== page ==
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P577 “Treat to target” recommendations in ulcerative colitis in practice: clinician perceptions and potential barriers

Bryant R.*1,2, Costello S.1,3, Schoeman S.4, Sathananthan D.4, Lau S.3, Schoeman M.4, Mountifield R.1,5, Tee D.6, Travis S.7,8, Andrews J.1,9

1University of Adelaide, School of Medicine, Adelaide, Australia 2Royal Adelaide Hospital, Department of Gastroenterology and Hepatology, Adelaide, Australia 3Queen Elizabeth Hospital, Department of Gastroenterology, Adelaide, Australia 4Royal Adelaide Hospital, Department of Gastroenterology, Adelaide, Australia 5Flinders Medical Centre, Department of Gastroenterology, Adelaide, Australia 6Lyell McEwin Hospital, Department of Gastroenterology, Adelaide, Australia 7Oxford University Hospital NHS Trust - John Radcliffe Hospital, Department of Transitional Gastroenterology, Oxford, United Kingdom 8University of Oxford, Oxford, United Kingdom 9Royal Adelaide Hospital, Department of Gastroenteorlogy and Hepatology, Adelaide, Australia

Background

A “Treat to Target” (T2T) approach has been proposed for ulcerative colitis (UC), with a target of combined clinical and endoscopic remission. This has yet to be evaluated in real-world care.

Methods

A multicentre, retrospective, cross-sectional review of patients with UC attending outpatient services in South Australia between Jul 2013 and Nov 2015 was conducted. Clinician assessment of disease activity and objective assessment (endoscopy, histology, and/or biomarkers) were recorded. An on-line survey of local Gastroenterologists evaluated their perceptions of T2T in UC. Multivariate logistic regression, Fisher's exact tests and Kappa statistics were performed.

Results

Of 246 patients with UC, 61% were documented to be in clinical remission (normal bowel habit and no rectal bleeding), 35% documented to be in clinical and endoscopic remission (Mayo endoscopic sub-score ≤1), and 16% documented to be in concordant clinical, endoscopic and histological (Truelove and Richards' Index) remission.

Figure 1. UC treatment targets achieved in real-world practice. *Clinical remission: normal stool frequency and absence of rectal bleeding. Endoscopic remission: Mayo endoscopic sub-scores of ≤1. Histological remission: Truelove and Richards Index remission.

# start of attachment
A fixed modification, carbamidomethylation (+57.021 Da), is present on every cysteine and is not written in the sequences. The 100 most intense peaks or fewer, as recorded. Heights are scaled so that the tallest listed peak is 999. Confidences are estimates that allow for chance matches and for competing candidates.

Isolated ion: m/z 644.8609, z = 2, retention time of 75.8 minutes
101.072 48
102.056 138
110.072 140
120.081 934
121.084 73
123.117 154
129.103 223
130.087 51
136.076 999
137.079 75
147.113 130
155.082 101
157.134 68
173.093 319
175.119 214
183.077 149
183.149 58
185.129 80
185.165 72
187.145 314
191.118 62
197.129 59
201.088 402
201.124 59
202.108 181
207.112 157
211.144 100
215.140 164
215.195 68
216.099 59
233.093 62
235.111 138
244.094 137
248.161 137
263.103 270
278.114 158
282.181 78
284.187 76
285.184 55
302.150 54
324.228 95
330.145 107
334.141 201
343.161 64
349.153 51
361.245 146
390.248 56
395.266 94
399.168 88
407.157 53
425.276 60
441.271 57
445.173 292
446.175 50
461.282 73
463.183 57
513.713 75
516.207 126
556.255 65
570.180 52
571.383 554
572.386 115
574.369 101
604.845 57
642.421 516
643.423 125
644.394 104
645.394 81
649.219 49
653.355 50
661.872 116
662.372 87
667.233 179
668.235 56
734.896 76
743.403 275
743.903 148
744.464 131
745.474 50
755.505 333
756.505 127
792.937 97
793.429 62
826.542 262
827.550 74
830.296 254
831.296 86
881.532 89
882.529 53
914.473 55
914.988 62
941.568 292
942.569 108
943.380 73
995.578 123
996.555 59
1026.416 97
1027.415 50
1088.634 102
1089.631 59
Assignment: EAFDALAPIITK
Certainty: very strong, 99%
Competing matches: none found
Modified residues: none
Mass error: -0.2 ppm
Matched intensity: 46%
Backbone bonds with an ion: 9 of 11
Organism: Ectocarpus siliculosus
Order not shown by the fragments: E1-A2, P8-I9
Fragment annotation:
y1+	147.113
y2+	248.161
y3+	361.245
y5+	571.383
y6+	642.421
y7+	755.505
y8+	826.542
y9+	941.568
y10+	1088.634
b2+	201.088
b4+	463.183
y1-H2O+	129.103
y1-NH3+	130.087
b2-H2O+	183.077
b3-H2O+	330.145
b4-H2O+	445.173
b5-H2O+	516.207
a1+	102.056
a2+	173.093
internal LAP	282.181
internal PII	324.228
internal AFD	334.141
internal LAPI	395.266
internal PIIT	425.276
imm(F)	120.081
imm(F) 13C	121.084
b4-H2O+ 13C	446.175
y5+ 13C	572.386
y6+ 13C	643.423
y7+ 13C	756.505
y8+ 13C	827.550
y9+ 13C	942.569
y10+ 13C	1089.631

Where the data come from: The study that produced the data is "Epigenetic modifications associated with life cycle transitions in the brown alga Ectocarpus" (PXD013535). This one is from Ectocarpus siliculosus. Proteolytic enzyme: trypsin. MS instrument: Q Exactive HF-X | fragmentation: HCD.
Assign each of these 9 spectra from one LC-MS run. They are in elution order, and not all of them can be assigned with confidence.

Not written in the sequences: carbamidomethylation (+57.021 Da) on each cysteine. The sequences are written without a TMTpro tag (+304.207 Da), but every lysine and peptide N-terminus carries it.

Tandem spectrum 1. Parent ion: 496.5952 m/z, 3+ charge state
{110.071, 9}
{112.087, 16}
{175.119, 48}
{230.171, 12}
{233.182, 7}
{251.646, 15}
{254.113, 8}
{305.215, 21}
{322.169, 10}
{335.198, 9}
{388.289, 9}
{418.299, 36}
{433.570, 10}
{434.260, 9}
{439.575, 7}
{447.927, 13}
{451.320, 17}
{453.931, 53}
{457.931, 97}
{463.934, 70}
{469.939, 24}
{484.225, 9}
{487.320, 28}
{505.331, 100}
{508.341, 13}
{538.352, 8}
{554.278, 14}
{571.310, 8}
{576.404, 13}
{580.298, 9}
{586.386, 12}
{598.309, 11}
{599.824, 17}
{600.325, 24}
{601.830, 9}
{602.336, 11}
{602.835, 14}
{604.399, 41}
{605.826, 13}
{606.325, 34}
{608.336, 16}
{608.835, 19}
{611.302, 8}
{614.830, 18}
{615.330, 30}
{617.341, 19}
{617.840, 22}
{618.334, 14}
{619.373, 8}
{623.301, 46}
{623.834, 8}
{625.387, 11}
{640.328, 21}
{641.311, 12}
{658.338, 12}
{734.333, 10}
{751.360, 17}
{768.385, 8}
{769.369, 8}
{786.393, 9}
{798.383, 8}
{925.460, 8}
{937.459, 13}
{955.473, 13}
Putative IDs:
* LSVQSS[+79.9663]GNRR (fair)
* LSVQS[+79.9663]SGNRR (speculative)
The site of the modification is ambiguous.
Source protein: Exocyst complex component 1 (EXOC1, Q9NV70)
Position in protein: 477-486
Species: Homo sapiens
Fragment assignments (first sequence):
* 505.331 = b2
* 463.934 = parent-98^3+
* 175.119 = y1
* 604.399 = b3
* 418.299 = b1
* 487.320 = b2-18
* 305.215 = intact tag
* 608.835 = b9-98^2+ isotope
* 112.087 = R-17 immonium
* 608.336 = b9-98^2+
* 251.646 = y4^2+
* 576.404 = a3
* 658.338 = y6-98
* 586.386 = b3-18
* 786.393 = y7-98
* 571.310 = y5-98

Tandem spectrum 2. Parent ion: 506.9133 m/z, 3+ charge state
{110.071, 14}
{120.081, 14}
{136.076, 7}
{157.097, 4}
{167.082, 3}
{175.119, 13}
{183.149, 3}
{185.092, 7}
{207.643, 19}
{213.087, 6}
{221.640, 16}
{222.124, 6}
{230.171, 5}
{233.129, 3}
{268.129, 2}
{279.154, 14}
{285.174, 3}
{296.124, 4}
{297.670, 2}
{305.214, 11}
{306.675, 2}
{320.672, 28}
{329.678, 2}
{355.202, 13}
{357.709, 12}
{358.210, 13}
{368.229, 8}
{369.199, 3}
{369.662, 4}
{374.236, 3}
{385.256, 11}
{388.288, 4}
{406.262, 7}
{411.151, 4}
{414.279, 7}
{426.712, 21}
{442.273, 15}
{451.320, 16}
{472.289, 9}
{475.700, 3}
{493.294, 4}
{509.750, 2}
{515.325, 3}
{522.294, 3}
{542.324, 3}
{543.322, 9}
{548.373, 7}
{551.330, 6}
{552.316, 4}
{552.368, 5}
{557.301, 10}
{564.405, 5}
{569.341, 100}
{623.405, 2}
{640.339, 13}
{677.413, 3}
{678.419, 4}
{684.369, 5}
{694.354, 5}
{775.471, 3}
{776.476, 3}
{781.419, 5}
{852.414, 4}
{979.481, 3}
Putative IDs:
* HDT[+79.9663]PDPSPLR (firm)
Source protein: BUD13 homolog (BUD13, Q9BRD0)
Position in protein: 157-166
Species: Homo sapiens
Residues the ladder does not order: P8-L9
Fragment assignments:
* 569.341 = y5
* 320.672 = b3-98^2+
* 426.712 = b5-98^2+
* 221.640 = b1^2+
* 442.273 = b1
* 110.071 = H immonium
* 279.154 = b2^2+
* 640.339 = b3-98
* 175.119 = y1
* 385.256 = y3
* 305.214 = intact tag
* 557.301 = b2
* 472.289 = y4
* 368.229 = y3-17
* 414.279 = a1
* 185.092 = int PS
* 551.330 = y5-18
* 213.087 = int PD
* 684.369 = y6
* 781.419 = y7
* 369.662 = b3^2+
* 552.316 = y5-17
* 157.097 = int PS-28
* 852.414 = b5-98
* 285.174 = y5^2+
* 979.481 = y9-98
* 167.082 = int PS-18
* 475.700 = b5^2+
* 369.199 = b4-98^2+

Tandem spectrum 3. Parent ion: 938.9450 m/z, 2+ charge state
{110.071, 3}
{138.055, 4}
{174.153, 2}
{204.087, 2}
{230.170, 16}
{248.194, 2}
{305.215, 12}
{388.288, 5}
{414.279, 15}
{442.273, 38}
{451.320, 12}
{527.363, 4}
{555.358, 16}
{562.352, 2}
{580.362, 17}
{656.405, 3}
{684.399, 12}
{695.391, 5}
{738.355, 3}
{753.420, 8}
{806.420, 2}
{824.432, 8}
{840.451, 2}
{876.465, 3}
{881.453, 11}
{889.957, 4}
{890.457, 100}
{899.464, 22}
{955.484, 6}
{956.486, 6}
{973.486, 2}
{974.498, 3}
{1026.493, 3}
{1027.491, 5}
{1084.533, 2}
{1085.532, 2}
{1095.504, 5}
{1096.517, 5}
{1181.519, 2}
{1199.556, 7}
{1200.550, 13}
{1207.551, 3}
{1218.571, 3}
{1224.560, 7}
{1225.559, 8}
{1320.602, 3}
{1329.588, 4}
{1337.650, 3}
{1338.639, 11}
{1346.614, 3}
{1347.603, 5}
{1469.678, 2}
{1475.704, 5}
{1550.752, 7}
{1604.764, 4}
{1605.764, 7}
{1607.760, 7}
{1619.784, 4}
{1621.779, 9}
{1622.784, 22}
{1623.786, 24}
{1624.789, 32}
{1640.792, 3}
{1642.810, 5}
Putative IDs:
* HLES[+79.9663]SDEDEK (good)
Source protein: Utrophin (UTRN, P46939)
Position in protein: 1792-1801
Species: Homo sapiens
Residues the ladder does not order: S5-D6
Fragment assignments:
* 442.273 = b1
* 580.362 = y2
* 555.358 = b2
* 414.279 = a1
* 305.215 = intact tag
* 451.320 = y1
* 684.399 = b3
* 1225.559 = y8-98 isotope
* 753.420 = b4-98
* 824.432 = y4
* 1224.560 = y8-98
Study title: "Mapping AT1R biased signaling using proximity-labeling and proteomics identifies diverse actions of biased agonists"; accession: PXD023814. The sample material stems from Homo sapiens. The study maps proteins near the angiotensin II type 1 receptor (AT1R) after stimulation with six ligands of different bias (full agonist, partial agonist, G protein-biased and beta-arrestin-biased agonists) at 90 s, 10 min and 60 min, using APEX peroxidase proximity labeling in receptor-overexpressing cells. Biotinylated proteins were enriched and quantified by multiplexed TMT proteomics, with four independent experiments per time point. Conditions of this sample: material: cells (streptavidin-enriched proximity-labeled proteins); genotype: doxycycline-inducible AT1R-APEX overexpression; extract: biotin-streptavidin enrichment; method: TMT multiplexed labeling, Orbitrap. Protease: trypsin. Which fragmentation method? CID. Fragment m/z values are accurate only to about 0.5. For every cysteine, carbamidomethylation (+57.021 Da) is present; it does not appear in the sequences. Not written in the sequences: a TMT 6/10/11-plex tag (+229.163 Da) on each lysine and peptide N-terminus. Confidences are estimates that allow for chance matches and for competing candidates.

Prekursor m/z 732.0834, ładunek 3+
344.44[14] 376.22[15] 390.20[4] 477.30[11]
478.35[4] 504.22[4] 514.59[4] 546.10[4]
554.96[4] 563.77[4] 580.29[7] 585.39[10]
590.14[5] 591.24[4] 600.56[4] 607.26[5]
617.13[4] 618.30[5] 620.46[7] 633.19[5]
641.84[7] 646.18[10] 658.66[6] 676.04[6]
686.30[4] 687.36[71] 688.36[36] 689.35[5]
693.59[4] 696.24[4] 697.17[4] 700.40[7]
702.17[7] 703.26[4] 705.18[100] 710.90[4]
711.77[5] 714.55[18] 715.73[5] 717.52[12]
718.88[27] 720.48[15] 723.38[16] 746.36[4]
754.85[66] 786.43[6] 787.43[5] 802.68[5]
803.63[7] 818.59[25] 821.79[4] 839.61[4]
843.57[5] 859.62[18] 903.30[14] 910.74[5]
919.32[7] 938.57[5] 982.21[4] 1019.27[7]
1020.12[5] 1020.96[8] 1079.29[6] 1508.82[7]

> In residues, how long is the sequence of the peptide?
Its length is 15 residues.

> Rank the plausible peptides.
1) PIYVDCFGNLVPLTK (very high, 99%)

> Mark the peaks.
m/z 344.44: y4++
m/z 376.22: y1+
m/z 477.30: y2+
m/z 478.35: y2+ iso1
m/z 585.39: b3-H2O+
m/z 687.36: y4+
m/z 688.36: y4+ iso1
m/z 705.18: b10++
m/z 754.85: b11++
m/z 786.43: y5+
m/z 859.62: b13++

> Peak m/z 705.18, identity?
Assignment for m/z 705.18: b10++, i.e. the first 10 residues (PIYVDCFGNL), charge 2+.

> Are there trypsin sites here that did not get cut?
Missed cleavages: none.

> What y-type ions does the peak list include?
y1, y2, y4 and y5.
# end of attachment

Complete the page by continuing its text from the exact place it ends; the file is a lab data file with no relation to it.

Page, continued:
Table 1. UC treatment targets achieved in real-world practice. Overall proportions of patients in UC cohort (n=246) documented to attaining remission

Rather than disease-related factors (extent/activity), clinician-related factors dominated outcome. The hospital location at which care was delivered and choice of therapy predicted combined clinical and endoscopic remission (OR 3.6, 95% CI 1.6–8.7, p<0.001; OR 3.3, 95% CI 1.1–12.5, p=0.04, respectively)

Table 2. Clinical factors associated with documentation of combined clinical and endoscopic remission. Logistic regression analyses, n=218 (endoscopy during follow-up).*p<0.05 statistical significance; ^Any therapy analysed in a separate model

Clinicians used C-reactive protein (CRP) more often than endoscopy as a biomarker for disease activity (75% vs 47%, p<0.001), despite observed random discordance between CRP and endoscopy (kappa 0.13, 95% CI 0.0–0.27). In the survey, 45/61 Gastroenterologists responded, with significant disparity between clinician estimates of targets achieved in practice and real-world data (p<0.001 for clinical and endoscopic remission)

Figure 2. Clinician reported achievement of treatment targets in UC vs. real world data. Actual vs. expected proportions compared using a Fisher's exact test. ***p value ≤0.001.

Conclusion

Most patients with UC do not achieve composite clinical and endoscopic remission in real-world practice. Clinicians overestimate their achievements and practice behaviour is a barrier to achieving stipulated targets.